Dismissal With Prejudice

Last updated: June 21, 2018

What Does Dismissal With Prejudice Mean?

Dismissal with prejudice refers to a situation in which an employee is terminated due to the actions of the employee. This could include unethical behavior, criminal behavior, a failed drug test, insubordination, or any other of a number of actions on the part of the employee. Reasons that an employer may use for dismissal with prejudice are often subject to contracts or local/state/federal laws. For example, an employer would be legally barred from firing (dismissing) and employee for becoming pregnant. Dismissal with prejudice can also be called fired for cause.


WorkplaceTesting Explains Dismissal With Prejudice

Dismissal with prejudice is the firing of an employee due to the behavior, or actions, of the employee. By contrast, dismissal without prejudice where an employee is dismissed for reasons unrelated to their own behavior. For example, the job may simply have been cut from the budget.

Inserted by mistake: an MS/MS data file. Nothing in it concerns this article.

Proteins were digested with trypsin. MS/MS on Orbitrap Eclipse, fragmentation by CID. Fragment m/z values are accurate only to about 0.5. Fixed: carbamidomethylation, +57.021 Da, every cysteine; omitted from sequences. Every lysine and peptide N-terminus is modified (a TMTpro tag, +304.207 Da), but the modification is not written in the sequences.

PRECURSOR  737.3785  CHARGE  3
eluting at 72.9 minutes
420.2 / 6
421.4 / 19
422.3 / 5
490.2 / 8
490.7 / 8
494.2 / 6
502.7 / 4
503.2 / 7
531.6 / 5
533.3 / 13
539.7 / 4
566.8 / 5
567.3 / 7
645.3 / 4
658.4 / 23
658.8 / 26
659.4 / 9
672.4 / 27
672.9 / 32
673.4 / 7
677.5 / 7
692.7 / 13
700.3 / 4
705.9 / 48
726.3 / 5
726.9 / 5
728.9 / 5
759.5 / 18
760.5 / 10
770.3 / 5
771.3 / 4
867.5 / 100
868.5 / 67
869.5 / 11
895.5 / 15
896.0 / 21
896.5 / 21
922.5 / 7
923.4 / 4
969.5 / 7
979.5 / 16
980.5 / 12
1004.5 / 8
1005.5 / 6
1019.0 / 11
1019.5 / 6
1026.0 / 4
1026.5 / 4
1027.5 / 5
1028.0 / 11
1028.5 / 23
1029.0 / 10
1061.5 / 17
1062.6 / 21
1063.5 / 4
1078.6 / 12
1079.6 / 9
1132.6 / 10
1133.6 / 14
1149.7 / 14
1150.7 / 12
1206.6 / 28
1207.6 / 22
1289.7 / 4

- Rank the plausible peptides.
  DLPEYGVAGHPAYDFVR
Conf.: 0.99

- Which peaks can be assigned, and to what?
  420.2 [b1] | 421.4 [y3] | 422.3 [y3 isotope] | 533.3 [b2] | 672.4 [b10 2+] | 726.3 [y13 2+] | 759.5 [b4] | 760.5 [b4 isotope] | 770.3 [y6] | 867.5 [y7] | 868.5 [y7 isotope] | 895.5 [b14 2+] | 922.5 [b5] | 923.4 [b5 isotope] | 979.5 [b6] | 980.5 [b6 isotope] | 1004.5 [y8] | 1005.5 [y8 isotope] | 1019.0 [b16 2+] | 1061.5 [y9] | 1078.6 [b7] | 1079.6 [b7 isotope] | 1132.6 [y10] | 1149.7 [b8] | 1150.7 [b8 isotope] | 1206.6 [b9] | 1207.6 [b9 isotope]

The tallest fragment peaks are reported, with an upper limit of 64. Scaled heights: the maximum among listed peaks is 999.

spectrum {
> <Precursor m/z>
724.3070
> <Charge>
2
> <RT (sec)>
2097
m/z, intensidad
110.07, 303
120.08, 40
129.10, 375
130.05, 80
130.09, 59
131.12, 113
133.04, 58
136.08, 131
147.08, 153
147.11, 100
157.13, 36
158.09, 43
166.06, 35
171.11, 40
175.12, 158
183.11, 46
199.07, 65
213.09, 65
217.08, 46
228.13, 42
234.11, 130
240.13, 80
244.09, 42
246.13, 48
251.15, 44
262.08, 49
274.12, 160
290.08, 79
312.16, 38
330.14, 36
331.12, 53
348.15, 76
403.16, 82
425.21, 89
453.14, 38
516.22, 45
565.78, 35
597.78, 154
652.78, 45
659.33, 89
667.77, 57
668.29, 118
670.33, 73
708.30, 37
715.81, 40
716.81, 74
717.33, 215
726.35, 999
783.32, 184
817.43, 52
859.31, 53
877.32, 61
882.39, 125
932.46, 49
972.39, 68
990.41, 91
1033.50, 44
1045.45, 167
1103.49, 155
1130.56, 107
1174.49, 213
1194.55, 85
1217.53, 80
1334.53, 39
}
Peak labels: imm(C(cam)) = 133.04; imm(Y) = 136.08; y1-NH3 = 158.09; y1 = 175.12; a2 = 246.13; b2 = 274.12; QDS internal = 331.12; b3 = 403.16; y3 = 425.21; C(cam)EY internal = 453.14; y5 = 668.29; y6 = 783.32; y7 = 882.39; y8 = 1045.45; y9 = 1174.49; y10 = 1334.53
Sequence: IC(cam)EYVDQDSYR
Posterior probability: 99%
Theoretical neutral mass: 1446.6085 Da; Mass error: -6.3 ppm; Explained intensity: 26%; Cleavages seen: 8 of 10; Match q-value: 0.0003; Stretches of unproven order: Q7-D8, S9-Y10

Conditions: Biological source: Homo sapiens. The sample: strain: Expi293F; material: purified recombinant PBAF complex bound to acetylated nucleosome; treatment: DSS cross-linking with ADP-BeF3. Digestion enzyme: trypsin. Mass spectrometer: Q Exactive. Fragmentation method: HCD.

Employees who are removed from the job through dismissal with prejudice are often ineligible for certain federal benefits such as Unemployment Benefits and may face other legal remifications depending on the reason they were dismissed.



Fired for Cause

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